The brain and spinal cord are surrounded by a clear fluid called cerebrospinal fluid (CSF). This fluid is produced and stored in cavities in the brain called ventricles. It circulates around the brain, moving from ventricle to ventricle. The purposes of the fluid are to cushion and protect the brain and spinal cord, to supply them with nutrients, and to remove some of their waste products. Any excess fluid drains away from the brain and is absorbed by other tissues.
Hydrocephalus is a condition in which there is too much CSF in the ventricles. This occurs when the natural system for draining and absorbing extra CSF does not work right. The ventricles enlarge to accommodate the extra fluid and then press on different parts of the brain, causing a number of different symptoms. Hydrocephalus has many different causes. Some people are born with the condition, while others develop it during their lives.
Normal pressure hydrocephalus (NPH) is a type of hydrocephalus that occurs in adults, usually older adults. The average age of people with NPH is older than 60 years. NPH is different than other types of hydrocephalus in that it develops slowly over time. The drainage of CSF is blocked gradually, and the excess fluid builds up slowly. The slow enlargement of the ventricles means that the fluid pressure in the brain may not be as high as in other types of hydrocephalus. However, the enlarged ventricles still press on the brain and can cause symptoms. (The term "normal pressure" is somewhat misleading.)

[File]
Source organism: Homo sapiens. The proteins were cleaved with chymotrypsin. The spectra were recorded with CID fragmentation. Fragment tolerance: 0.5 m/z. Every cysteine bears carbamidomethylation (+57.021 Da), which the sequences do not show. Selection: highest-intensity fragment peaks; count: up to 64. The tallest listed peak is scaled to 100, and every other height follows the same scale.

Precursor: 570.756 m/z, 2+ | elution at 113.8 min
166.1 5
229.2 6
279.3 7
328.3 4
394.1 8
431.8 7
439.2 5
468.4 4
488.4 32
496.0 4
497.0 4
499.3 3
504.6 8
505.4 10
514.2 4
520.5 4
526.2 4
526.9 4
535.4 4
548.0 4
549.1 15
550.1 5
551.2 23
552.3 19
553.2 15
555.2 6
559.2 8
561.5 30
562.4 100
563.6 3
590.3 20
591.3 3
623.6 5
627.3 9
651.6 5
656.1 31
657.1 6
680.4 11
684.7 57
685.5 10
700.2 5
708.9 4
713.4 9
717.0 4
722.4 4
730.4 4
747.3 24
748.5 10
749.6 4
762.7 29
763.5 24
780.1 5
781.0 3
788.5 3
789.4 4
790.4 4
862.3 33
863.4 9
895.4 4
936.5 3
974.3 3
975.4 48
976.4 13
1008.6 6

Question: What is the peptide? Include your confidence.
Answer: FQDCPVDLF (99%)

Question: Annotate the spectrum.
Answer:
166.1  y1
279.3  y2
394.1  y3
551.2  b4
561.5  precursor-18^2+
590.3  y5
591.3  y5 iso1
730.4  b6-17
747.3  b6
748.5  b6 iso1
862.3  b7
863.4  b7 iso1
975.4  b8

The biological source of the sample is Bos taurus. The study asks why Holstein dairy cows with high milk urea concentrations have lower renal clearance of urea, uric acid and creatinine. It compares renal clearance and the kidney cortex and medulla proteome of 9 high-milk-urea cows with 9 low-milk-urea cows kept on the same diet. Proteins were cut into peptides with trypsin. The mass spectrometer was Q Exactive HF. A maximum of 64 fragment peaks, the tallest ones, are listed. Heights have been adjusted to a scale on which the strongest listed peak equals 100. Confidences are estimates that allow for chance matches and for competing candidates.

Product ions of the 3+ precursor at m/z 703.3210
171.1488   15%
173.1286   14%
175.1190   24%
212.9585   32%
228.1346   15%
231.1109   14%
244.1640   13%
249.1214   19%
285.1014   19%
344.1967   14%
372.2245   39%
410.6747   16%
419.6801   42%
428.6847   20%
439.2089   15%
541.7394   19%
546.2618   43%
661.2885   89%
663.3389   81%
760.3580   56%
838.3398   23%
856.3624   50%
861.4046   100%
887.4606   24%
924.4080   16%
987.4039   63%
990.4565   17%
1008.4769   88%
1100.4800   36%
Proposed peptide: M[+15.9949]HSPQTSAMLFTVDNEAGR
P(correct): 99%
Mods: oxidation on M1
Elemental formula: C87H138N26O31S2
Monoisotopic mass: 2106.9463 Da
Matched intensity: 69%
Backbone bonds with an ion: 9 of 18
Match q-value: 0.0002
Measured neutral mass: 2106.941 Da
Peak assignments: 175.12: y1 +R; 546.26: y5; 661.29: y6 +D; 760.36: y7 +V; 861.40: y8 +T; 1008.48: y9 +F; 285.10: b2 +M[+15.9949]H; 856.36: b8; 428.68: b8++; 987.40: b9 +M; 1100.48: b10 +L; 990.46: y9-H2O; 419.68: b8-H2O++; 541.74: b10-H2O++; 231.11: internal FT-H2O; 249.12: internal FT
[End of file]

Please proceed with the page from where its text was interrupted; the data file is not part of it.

The parts of the brain most often affected in NPH are those that affect the legs, the bladder, and the "cognitive" mental processes such as memory, reasoning, problem solving, and speaking. This decline in mental processes, if it is severe enough to interfere with everyday activities, is known as dementia. Other symptoms include abnormal gait (difficulty walking), inability to hold urine (urinary incontinence), and, occasionally, inability to control the bowels.